• $\begingroup$ BTW sorry about the formatting. How do you add newlines to comments? Ending the line with two spaces doesn't seem to work. $\endgroup$ – GrowinMan Apr 2 '16 at 21:26
  • 1
    $\begingroup$ @GrowinMan . Q1. We're still doing a $N$-point DFT of $y[n]$. One could write $y[-N/2]$ as you did and do half the summation but only if a change of variable to let's $n=m-N/2$ was done and also that $y[n]$ is symmetric such that $y[n]=y[N-n]$. If there was a change of variables that would apply to the $n$ exponent on the exponential. But strictly going from the definition $y[-N/2]$ is undefined. $\endgroup$ – Gilles Apr 2 '16 at 22:16
  • 1
    $\begingroup$ Q2. Yes, not only that but also that $\left|X(N-k)\right| = \left|X(k)\right|$ and $\angle X(N-k) = -\angle X(k)$, and also see that for certain $k$ values $X(k)$ are real (not complex) values. Q3. There is no benefit in doing so, as the spectrum characteristics can be deducted from half of the values. Most of spectra you'll encounter in textbooks are single-side because of the symmetry. And there is no actual physical meaning to negative frequencies, see this post and comments. $\endgroup$ – Gilles Apr 2 '16 at 22:16
1
$\begingroup$

The DFT is one and the same as the DFS. The DFT maps a discrete and periodic sequence of values with period $N$, that is

$$x[n] = x[n+N] \quad \quad \forall n \in \mathbb{Z}$$

to another discrete and periodic sequence

$$X[k] = X[k+N] \quad \quad \forall k \in \mathbb{Z}$$

and the iDFT maps it back. the discreteness in one domain causes the periodicity in the other domain, and since the mapping is 1-to-1, you can say that periodicity in one domain causes discreteness in the other. both periodic sequences are fully defined by $N$ complex numbers and a practical iDFT and DFT maps those two finite-length sets of numbers back and forth to each other.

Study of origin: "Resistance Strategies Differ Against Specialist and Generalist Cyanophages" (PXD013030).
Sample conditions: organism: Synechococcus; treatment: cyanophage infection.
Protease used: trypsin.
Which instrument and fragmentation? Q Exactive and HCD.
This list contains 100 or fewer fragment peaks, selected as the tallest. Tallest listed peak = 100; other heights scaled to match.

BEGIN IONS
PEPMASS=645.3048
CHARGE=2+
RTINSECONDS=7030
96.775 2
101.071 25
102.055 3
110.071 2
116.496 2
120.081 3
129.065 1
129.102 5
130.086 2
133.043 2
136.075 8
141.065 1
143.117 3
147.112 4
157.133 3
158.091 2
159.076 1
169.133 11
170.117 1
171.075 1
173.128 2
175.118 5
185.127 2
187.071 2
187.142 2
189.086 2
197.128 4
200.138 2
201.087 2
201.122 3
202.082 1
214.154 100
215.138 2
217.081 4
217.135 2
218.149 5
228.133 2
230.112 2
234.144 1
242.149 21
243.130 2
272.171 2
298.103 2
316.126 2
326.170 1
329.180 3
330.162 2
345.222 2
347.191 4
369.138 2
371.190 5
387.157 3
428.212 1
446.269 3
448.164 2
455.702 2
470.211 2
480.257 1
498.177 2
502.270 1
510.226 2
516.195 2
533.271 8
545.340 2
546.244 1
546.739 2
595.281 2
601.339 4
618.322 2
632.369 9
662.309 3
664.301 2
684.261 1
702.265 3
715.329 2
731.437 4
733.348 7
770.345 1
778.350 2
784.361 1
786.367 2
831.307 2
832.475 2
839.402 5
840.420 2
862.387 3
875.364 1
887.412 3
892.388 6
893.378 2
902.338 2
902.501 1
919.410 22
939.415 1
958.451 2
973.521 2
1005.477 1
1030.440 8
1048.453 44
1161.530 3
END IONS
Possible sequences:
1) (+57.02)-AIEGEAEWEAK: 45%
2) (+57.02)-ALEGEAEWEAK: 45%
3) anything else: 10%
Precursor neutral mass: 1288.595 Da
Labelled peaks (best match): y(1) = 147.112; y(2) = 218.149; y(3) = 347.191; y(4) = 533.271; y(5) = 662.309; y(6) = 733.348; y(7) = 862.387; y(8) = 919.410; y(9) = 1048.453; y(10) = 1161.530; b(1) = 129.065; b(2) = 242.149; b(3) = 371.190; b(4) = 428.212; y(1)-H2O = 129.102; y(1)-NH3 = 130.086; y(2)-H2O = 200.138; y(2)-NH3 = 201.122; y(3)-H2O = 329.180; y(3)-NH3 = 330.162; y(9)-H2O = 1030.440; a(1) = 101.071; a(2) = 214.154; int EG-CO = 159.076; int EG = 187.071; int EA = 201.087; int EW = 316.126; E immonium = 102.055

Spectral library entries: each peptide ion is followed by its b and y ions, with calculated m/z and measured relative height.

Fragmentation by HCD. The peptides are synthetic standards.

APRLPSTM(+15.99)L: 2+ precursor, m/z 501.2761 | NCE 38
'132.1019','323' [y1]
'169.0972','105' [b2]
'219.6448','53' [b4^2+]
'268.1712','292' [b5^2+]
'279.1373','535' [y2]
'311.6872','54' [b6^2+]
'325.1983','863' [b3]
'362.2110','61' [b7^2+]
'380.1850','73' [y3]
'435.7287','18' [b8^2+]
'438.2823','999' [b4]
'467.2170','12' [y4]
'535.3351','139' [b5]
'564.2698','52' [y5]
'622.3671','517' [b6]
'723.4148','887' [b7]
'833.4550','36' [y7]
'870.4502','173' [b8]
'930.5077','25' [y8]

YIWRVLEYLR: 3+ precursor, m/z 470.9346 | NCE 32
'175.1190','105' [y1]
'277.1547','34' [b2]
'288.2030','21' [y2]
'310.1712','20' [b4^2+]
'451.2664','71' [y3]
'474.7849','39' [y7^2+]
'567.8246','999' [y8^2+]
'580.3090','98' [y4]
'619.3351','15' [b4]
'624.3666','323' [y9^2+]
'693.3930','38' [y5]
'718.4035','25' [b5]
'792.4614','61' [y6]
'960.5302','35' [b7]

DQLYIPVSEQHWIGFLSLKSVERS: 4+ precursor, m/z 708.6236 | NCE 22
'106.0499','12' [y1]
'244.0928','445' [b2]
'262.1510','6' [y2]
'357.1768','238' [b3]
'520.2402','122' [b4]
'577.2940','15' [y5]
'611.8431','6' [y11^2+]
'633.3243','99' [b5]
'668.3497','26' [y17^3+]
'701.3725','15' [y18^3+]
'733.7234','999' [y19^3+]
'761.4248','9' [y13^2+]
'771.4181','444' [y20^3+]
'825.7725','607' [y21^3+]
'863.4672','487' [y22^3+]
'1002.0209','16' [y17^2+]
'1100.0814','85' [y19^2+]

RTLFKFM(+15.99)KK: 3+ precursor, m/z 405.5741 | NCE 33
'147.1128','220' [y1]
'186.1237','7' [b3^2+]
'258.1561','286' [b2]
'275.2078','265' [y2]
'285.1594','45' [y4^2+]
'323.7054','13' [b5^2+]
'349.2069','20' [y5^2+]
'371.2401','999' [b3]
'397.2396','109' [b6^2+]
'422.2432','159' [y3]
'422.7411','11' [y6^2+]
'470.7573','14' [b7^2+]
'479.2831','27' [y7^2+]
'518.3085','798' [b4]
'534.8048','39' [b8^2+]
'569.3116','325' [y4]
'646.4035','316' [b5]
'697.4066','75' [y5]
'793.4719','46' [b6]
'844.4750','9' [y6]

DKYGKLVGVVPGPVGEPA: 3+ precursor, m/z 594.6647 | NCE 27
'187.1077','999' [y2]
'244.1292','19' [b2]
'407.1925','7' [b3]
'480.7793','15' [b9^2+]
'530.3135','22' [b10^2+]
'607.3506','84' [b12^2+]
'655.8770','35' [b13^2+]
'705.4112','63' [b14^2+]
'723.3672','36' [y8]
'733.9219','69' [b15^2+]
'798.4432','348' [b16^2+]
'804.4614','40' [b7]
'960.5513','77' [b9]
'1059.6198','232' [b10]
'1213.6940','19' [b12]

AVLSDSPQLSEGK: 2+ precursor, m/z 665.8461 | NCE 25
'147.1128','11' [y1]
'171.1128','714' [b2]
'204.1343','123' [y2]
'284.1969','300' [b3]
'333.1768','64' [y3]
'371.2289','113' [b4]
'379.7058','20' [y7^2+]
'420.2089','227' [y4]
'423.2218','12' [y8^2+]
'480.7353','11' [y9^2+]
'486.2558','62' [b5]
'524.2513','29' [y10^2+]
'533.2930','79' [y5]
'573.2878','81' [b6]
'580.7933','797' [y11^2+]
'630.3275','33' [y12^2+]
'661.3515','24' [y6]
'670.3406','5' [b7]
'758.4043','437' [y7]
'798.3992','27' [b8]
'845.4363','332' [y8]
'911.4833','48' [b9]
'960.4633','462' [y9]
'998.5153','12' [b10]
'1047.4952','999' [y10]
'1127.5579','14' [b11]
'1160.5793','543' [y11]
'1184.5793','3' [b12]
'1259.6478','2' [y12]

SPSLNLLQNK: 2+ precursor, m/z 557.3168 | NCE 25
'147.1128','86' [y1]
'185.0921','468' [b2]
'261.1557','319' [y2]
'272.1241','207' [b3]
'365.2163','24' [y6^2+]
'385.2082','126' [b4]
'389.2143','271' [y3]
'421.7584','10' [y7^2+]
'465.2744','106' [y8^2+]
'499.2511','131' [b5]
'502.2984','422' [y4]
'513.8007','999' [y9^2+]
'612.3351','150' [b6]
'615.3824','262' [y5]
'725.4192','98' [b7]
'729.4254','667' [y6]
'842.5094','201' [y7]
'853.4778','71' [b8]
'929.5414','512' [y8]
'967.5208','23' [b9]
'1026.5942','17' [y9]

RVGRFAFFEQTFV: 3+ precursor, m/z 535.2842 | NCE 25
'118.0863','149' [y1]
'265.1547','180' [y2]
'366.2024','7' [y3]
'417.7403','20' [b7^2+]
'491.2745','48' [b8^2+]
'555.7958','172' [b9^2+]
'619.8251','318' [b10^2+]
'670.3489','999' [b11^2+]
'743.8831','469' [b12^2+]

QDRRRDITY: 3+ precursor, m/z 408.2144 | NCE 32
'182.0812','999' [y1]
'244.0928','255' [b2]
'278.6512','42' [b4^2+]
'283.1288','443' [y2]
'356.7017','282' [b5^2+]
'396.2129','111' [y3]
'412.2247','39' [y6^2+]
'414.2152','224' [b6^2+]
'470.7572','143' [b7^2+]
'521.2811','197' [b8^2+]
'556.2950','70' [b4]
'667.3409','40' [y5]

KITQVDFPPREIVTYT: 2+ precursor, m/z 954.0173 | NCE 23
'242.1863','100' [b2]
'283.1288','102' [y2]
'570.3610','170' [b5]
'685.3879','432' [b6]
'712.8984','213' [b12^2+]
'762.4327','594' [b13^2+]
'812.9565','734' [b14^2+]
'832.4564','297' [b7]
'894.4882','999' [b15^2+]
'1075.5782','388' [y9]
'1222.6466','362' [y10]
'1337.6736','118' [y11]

Although not commonly done, it's perfectly okay to generalize the DFT and iDFT to be

$$ X[k] = \sum\limits_{n=n_0}^{n_0+N-1} x[n] \ e^{-j 2 \pi nk/N} $$

$$ x[n] = \frac1N \sum\limits_{k=k_0}^{k_0+N-1} X[k] \ e^{j 2 \pi nk/N} $$

$n, n_0, k, k_0$ can be any integers.

so the choice of $k_0 = -\frac{N}{2}$ comes from the convenience of pairing $X[-k]$ to $X[k]$. since, in general

$$ X[k] = \Re\{X[k]\} + j \Im\{X[k]\} $$

and if $\Im\{x[n]\}=0$ for all $n$, then

$$ X[-k] = X^*[k] = \Re\{X[k]\} - j \Im\{X[k]\} $$

then you can say, about reconstructing $x[n]$, that if $N$ is even

$$ x[n] = \frac1N \sum\limits_{k=-\frac{N}{2}}^{\frac{N}{2}-1} X[k] \ e^{j 2 \pi nk/N} $$

if $N$ is odd, then

$$ x[n] = \frac1N \sum\limits_{k=-\frac{N-1}{2}}^{\frac{N-1}{2}} X[k] \ e^{j 2 \pi nk/N} $$

and you can sorta plug in $n = f_\text{s} t$ to reconstruct bandlimited $x(t)$ outa $x[n]$.

in the $N$ even case, then you have an extra term at Nyquist, the $k=-\frac{N}{2}$ term, for that you cannot know both the amplitude and phase of that sinusoid. you must assume one or the other. often people only keep the $\cos(\pi f_\text{s} t)$ term at Nyquist.

$$ \begin{align} x[n] & = \frac1N \sum\limits_{k=-\frac{N}{2}}^{\frac{N}{2}-1} X[k] \ e^{j 2 \pi nk/N} \\ & = \frac1N \left( X[0] + X[N/2] \cos(\pi n) + \sum\limits_{k=1}^{\frac{N}{2}-1} X[k] e^{j 2 \pi nk/N} \ + \ X[-k] e^{-j 2 \pi nk/N} \right) \\ & = \frac1N \left( X[0] + X[N/2] \cos(\pi n) \right) \\ & \quad + \frac1N \sum\limits_{k=1}^{\frac{N}{2}-1} (\Re\{X[k]\} + j \Im\{X[k]\}) e^{j 2 \pi nk/N} \ + \ (\Re\{X[k]\} - j \Im\{X[k]\}) e^{-j 2 \pi nk/N} \\ & = \frac1N \left( X[0] + X[N/2] \cos(\pi n) \right) \\ & \quad + \frac1N \sum\limits_{k=1}^{\frac{N}{2}-1} 2\Re\{X[k]\} \frac{e^{j 2 \pi nk/N} + e^{-j 2 \pi nk/N}}{2} + j (2j) \Im\{X[k]\} \frac{e^{j 2 \pi nk/N} - e^{-j 2 \pi nk/N}}{2j} \\ & = \frac1N \left( X[0] + X[N/2] \cos(\pi n) \right) \\ & \quad + \frac2N \sum\limits_{k=1}^{\frac{N}{2}-1} \Re\{X[k]\} \frac{e^{j 2 \pi nk/N} + e^{-j 2 \pi nk/N}}{2} - \Im\{X[k]\} \frac{e^{j 2 \pi nk/N} - e^{-j 2 \pi nk/N}}{2j} \\ & = \frac1N \left( X[0] + X[N/2] \cos(\pi n) \right) \\ & \quad + \frac2N \sum\limits_{k=1}^{\frac{N}{2}-1} \Re\{X[k]\} \cos(2 \pi nk/N) - \Im\{X[k]\} \sin(2 \pi nk/N) \\ \end{align} $$

for $N$ odd, you can go through the same song and dance, but there is no Nyquist term and it comes out as

$$ x[n] = \frac1N X[0] + \frac2N \sum\limits_{k=1}^{\frac{N-1}{2}} \Re\{X[k]\} \cos(2 \pi nk/N) - \Im\{X[k]\} \sin(2 \pi nk/N) $$


for odd $N$, all of these discrete-time sinusoids can be understood as a properly-sampled bandlimited periodic, continuous-time, real signal, $x(t)$: